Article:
My kids love making art. They seem to especially love making art if it involves tape, scissors, staples, and garbage. The more of these things go into any given art project, the more they will love it. So, reusing an old water bottle by taping cut-up paper onto it and filling it with water and glitter to make a snow globe? Pretty much awesome in the kids’ book.
Which, you know, is kind of a cute idea. I was impressed with Lego’s creativity when he came up with the idea. But then Duplo had to make one too. And El Guapo had to make one too. And since the taped-on “snow villages” don’t really look like much besides little bits of paper taped onto water bottles, and since the glitter settles to the bottom, it looks like I have three water bottles, stripped of their labels, with paper attached with tape, filled with water sitting proudly on the hearth. And they’ve been there for over two weeks.
At some point, I’m going to have to throw them away, but I know there will be tears when I do. I know. But children don’t really understand that even if you dress it up, garbage isn’t meant to be kept forever. The water bottle snow globes are just one in a series of dozens of similar art projects the boys have done over the years. It never gets easier to toss them, but really, can I keep a water bottle snow globe in their file folder of best art projects ever?
There have been plastic bag parachutes and glasses made with cut-up Ziploc bags for the “glass” and ornaments made of toothpicks and “inventions” made of straws and stuffed animal houses made of Kleenex boxes and phones made of tin cans and string and all sorts of things made of bubble wrap and and and . . .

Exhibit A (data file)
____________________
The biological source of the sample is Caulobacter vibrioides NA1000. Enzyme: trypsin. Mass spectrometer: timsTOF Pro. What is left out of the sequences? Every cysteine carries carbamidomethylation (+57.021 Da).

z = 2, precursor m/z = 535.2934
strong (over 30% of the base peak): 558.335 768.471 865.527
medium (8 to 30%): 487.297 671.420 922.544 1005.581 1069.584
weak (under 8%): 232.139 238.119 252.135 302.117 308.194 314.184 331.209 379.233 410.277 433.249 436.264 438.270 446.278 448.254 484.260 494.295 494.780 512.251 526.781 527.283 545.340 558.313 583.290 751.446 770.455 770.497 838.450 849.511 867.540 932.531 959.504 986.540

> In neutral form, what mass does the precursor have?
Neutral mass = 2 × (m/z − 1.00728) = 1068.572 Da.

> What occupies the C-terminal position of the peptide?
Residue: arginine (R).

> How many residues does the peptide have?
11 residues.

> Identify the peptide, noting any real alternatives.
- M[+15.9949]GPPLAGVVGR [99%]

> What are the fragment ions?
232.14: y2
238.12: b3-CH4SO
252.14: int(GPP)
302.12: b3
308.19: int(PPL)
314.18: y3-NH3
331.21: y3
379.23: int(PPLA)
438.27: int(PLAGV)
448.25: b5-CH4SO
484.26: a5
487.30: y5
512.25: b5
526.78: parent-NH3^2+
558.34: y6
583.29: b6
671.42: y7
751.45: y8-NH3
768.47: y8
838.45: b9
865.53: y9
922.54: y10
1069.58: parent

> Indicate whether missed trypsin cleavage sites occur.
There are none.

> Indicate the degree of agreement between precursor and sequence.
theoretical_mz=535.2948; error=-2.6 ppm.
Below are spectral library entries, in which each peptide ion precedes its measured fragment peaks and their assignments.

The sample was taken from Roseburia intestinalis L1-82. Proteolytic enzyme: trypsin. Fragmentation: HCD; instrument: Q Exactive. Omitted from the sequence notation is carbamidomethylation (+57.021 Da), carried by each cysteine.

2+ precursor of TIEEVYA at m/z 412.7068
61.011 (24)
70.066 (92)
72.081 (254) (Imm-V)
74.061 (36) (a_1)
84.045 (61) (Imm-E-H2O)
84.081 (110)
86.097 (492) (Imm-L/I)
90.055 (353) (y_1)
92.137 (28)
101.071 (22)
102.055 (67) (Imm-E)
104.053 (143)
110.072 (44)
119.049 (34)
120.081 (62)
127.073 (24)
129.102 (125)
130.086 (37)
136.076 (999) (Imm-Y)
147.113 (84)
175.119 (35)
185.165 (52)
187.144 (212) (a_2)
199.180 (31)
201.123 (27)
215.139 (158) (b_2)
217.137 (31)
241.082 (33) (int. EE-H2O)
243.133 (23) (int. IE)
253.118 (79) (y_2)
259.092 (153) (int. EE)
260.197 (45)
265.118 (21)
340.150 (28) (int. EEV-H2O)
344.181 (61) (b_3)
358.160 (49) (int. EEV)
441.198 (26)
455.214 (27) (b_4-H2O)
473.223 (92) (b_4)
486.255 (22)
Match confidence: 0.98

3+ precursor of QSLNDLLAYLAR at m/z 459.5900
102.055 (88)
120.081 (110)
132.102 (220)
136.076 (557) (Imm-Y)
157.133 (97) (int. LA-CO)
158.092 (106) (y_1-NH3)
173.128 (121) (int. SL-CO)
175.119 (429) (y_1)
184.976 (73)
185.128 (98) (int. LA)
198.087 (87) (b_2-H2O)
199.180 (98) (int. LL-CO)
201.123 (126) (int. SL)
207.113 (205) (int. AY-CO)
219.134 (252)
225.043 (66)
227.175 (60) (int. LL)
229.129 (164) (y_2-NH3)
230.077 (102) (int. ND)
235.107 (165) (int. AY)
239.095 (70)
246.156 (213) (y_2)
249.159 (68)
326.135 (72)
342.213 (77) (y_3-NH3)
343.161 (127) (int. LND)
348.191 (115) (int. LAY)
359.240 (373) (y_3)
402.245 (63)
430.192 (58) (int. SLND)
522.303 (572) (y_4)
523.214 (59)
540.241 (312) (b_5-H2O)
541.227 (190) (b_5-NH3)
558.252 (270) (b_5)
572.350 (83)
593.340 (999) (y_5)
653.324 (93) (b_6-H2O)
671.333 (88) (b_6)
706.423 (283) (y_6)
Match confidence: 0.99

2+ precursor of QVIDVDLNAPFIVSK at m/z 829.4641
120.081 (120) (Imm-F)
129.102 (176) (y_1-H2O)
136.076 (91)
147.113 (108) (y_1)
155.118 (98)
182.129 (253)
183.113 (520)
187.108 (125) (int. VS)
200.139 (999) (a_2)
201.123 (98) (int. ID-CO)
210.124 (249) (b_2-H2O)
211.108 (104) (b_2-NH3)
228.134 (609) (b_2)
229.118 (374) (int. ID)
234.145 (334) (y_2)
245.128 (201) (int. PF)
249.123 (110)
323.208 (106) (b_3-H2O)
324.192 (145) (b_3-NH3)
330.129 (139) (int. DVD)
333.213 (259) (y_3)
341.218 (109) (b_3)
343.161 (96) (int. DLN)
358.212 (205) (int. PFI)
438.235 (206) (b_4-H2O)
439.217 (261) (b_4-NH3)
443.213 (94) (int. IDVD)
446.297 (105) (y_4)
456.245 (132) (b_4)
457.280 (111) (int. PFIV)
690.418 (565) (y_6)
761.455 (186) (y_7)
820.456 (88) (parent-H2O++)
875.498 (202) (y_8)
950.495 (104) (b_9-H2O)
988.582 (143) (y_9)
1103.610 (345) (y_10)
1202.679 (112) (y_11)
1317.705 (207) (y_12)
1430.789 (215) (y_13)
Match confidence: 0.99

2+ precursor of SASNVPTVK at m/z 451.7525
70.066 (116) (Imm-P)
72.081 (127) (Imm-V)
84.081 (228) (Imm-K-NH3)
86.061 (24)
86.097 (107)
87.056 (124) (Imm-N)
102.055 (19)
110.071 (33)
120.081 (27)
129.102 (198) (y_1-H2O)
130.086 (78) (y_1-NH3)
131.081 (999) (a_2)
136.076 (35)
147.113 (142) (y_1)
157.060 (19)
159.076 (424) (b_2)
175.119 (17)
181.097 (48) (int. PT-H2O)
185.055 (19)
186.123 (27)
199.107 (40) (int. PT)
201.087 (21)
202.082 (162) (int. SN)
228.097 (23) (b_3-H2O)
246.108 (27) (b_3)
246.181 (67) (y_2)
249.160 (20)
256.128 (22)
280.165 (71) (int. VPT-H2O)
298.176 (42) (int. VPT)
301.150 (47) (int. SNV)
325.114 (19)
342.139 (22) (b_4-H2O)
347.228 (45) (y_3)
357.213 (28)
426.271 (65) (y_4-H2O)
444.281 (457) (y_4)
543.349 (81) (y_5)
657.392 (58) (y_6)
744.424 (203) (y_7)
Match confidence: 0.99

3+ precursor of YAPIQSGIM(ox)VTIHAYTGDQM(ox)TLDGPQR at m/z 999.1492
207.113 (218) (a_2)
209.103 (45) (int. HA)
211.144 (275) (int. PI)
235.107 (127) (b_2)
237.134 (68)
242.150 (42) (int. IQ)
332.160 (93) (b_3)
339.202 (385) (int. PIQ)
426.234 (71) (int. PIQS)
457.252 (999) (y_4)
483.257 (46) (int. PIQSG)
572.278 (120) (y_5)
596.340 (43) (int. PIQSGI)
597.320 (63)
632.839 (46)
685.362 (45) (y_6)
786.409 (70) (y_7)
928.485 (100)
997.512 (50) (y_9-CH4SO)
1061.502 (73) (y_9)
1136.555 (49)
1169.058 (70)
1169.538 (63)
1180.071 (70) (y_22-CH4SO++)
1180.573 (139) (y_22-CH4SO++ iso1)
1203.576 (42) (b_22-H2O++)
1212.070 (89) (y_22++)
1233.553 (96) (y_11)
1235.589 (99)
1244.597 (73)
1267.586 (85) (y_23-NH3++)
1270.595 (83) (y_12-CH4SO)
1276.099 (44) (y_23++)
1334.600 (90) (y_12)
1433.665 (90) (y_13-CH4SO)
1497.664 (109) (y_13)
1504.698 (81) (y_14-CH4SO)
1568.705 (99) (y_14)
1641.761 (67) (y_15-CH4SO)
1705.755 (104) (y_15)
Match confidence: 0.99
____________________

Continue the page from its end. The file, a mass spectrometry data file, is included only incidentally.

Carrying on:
And don’t even get me started on tape and scissors. If the boys feel they are free to use them, they use a whole roll of tape in a week or two. If I make the tape available but require them to ask permission first, I’ll say, “You may use two small pieces,” and they’ll use their two, then come back and show me how the art project in question MUST have four. Or they’ll use two large pieces. Or they’ll use their two, and then half an hour later, need more tape for another project. Or they’ll use their two and leave the tape where El Guapo can pull three feet of tape off it before he’s caught.
Sometimes I (or Jonathon) just make a tape ban altogether. I know that I can’t (or shouldn’t) just never let the kids use tape until they’re teenagers, but sometimes I just need a month or two where the tape battle is on hiatus.
And scissors. Any time scissors are used, for any reason, there will be many tiny pieces of paper left all over the table, chairs, and floor. Every time someone says, “Can I use scissors?” I say, “Yes, but you have to clean up all the bits of paper afterward.” And they roll their eyes and say, “I will! I promise!” and they don’t. Every time.
Jonathon is a talented painter; I’m halfway decent at art myself. I shouldn’t be surprised our children love making art. Some of the stuff the boys make is actually really good. I want to encourage the development of their artistic talents. But can we please do it without tape, scissors, staples, and garbage?